1. When and how (as accurately as you can remember) did you realize that Physics is in fact not where it's at?
For me and my life, I assume you mean, as it is where it's at in some very crucial ways. Umm. I had pretty firm inklings in my last semester of college. That was a wonderfulawful semester. A lot of things were going very right and a lot very wrong, and many of the things that were going right were feeding into the wrong of other things. The Asimov Award was a big part of this: for the first time, someone who does this for a living had said yeah, you can, go for it. Here, have some money and something for your cover letter, even. Go you. You're good for something outside physics. We'll vouch for it.
At the same time, I was coming out of my best physics classes ever (Math Methods junior spring, Quantum and Stat Mech senior fall, Nuke senior J-term) into my worst physics classes. I knew going into Astrophys that I didn't want to be an astrophysicist or an astronomer. I had research in astrophys to back that sentiment up. It was charming enough research in its way, but it was not for me. But I took the class anyway. Why? Because...um...because I was still in GAC Physics Brain, essentially. Because My Department offered it to me, and for the most part I took what they gave me. I also hated Optics, and I knew I would, and I took it anyway because One Ought. And the professors were such dears that, to be honest, I didn't want to hurt their feelings by not taking their classes. In a different department, I probably would not have had that reaction. I wasn't in a different department, nor did I really want to be.
But I told myself it would be all better in grad school because grad school would be like Nuke and not like Optics or even like Astrophys. It was not. I did not look forward to the opening of classes in grad school, which should have been a clue and was not. I was aware that I was miserable within the first week of class. But it did not occur to me that I would be less miserable doing something else; it did not occur to me that we could manage financially if I wrote, and possibly we couldn't have at the time. (So yes, I stayed in nuclear physics grad school for a year in part for the money. You're allowed to laugh at me for that.) And in part because I was being Not A Quitter, and in part because so much of my identity was tied up in playing Marissa Lingen, Girl Physicist. I didn't remember how not to be her. From the minute you want to be a physics major in junior high (if you are female), there are people who want to hold you up as an example to grade school girls. People who know me only a little from high school remember me as science-oriented, because it was how I came off from so early. And I still love writing science articles and reading up on the latest physics, and oh, I still miss the math. But not for What I Do.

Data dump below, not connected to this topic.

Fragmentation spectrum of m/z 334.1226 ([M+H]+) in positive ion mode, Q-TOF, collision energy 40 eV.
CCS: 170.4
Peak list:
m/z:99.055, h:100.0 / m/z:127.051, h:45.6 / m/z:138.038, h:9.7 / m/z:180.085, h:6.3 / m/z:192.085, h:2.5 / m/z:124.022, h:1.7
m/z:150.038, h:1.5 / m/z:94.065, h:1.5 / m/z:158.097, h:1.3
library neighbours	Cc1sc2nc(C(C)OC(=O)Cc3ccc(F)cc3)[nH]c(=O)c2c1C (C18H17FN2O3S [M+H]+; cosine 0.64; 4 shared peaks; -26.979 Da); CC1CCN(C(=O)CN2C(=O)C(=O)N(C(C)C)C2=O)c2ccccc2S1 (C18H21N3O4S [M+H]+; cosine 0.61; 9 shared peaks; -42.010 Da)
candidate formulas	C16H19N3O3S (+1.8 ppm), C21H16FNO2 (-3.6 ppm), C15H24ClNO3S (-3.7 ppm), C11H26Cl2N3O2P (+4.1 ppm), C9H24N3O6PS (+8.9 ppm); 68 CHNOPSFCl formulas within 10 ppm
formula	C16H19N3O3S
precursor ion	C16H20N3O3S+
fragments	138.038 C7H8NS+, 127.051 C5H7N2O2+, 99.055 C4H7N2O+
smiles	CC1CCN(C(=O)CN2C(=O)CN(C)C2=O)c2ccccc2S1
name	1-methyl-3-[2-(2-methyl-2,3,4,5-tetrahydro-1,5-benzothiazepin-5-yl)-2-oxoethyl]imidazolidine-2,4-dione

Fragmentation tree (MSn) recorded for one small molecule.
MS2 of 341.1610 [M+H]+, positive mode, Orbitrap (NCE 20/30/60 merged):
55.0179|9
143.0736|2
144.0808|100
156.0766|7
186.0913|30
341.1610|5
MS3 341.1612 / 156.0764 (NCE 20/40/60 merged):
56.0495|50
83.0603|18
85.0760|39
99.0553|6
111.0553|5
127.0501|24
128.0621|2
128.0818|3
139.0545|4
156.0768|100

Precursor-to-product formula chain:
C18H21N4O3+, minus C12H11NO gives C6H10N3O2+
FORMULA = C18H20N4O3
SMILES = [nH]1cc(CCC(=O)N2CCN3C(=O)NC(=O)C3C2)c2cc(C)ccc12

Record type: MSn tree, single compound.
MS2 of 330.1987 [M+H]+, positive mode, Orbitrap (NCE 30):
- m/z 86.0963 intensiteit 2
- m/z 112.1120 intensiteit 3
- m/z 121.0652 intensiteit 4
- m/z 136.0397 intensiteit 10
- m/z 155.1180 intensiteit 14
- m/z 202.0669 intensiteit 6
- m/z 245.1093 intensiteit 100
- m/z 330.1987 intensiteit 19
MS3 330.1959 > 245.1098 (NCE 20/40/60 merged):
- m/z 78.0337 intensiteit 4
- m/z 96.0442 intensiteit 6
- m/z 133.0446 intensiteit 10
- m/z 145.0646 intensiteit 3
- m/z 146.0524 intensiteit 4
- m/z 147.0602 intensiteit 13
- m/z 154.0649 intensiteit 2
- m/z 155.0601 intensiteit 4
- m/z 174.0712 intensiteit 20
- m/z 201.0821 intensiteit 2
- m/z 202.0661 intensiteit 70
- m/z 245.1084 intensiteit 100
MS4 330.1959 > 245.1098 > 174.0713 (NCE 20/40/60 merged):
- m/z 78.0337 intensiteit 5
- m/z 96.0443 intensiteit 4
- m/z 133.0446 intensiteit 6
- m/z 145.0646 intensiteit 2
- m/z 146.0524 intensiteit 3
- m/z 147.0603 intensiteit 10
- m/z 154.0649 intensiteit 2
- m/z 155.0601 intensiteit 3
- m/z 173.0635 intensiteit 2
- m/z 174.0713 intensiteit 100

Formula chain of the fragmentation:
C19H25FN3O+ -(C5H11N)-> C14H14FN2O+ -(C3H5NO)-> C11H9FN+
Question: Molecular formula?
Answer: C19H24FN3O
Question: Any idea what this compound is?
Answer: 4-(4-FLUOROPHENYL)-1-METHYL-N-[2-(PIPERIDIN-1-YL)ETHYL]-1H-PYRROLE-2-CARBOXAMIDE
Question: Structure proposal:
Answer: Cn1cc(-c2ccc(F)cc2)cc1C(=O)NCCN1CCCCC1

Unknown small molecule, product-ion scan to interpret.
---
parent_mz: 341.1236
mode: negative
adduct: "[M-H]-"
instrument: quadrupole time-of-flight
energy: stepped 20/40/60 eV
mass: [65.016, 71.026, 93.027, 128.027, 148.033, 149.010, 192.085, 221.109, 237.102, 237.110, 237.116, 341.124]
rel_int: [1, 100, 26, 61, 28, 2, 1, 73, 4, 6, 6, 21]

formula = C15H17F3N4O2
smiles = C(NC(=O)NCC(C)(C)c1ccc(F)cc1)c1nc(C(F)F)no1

For most of that year I was in grad school, I really couldn't talk myself into believing it was a good thing at the time. I just thought it was the best I could get to from where I was. And maybe it was.
2. What is your favorite curse word?
By volume? Probably uff da. Although there are some swearing concepts borrowed from Finnish and Swedish that I really, really love. They're pretty vile, though, so I don't say them much.
3. What is your favorite number?
4. After moving to Minnesota, what was the first thing you realized that was wrong before, but was now right?
Heh. I stepped out at the truck stop in Albert Lea and inhaled. Even with the gas station smell, the rest of it smelled -- oh my. It smelled like October in Minnesota. I hadn't had all of an October in four years, and...I was home.
I really had a sense of what I missed. It was not a nameless-longing kind of homesickness. There was not subtle wrongness. The wrongnesses were large and conscious, for the most part. It was just that the list of what I missed could take all day or until I couldn't stand talking about it any more without crying, whichever came first.
5. If you could have a conversation with one person who is now dead that you did not know while they were living (for any reason), who would you pick and what would be your opening line?
Lönnrot for sure. Elias Lönnrot, who did the Kalevala, and as he was Finnish, my first line would have to be a cautious nod. But I would talk to him about the assembly of the Kalevala, how he formed arcs out of old stories, why he put them together in the way he did, how much was him and how much the old stories themselves and where he had stopped being able to tell the difference.
That's this year. When I'm done with Sampo, the answer will be different.
Okay, back to something usefulish.